Saturday saw these tensions erupt into violence on the streets between Tommy/ Trump supporters and counter-protestors; a few street fights broke out and reportedly 12 people were arrested. The Free Tommy rally also ended similarly to a previous one in London, with a contingent of Tommy supporters taking over Nelson’s Column and the streets in front of Trafalgar Square. Although police were clearly wary, the incident ended without further violence.
Compare and Contrast
Having attended both the anti- and pro-Trump rallies, there were a number of observable differences worth mentioning. One major difference was the presence of children; the anti-Trump rallies clearly had a “family atmosphere” with many young children in attendance with their parents, and even carrying signs — we even witnessed an infant carrying a sign reading “Toddlers against Trump.” This shows a clear passing of politics from parent to child, before the child is able to make an informed opinion or understand the issues involved.
By contrast, the pro-Trump and pro-Tommy rallies were comprised of adults and teens who already possess the mental faculties to make their own political decisions, and evidently, they had decided that a political event is not a suitable environment for children. The willingness of anti-Trump protestors to foist their own views onto children displays a disturbing trend of indoctrination that may have serious implications in the decades to come. It should also be noted that these parents did not appear to mind exposing their children to the huge amount obscenity used on signs and by speakers.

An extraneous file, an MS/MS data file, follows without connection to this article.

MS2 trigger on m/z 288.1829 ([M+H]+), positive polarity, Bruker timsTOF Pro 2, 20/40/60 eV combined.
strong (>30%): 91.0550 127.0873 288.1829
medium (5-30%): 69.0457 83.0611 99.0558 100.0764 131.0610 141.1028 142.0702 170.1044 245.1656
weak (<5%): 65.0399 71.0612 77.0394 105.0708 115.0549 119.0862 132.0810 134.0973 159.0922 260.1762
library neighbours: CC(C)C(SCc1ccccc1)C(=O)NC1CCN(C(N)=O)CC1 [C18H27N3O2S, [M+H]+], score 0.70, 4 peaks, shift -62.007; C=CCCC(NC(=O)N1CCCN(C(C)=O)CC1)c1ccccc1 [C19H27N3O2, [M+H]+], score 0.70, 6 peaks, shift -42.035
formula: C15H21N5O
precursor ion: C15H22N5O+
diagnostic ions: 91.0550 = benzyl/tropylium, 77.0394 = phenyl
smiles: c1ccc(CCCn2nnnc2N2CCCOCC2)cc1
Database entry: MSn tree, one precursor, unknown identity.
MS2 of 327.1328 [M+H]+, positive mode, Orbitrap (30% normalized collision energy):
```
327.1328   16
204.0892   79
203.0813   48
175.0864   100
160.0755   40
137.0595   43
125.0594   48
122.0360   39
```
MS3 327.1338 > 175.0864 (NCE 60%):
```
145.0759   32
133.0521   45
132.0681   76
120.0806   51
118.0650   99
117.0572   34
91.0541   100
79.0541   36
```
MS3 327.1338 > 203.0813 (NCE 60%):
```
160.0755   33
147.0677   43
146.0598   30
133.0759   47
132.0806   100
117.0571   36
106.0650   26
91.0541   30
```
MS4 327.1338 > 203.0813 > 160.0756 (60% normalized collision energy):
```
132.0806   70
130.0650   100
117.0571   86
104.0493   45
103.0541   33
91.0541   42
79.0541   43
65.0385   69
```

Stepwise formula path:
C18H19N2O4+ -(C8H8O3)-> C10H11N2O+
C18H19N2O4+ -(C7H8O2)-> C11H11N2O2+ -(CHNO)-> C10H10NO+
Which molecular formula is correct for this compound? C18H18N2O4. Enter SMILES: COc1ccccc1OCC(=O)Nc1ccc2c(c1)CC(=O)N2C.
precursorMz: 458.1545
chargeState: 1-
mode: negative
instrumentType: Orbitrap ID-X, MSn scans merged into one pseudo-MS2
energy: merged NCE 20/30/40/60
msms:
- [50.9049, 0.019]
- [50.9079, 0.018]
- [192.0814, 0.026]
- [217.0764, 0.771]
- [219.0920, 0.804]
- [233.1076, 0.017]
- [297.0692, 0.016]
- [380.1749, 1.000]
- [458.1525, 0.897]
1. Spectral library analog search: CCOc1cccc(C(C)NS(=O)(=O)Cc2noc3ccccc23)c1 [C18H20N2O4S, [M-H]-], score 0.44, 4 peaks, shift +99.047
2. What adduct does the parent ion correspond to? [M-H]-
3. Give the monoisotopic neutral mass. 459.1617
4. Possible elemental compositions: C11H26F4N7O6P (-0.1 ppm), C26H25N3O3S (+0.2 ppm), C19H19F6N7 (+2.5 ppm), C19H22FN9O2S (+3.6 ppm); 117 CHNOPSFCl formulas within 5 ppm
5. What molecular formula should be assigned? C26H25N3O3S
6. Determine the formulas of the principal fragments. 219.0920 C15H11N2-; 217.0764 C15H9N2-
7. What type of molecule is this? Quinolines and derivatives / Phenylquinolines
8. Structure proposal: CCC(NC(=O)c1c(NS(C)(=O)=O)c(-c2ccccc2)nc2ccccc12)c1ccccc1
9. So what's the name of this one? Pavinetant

Another major contrast between the two days was the police reaction. In a free society, all political opinions should be allowed, so why was the pro-Trump event threatened with cancellation? Did the police think that Trump supporters would truly encourage violence or cause a serious public danger? In truth, there was no such danger until a small group of counter-protestors confronted a small group of pro-Trump supporters. The individual police present on the ground merely did their jobs as best they could, but it is becoming difficult to deny that the British law enforcement authorities are becoming increasingly partisan in their political allegiances.
In considering a weekend divided by two sides of the political debate, let us think of that quote famously attributed to Mother Theresa: “I was once asked why I don’t participate in anti-war demonstrations. I said that I will never do that, but as soon as you have a pro-peace rally, I’ll be there.”
After all, will it really improve the world to put all that energy into something that you hate, rather than something that you love?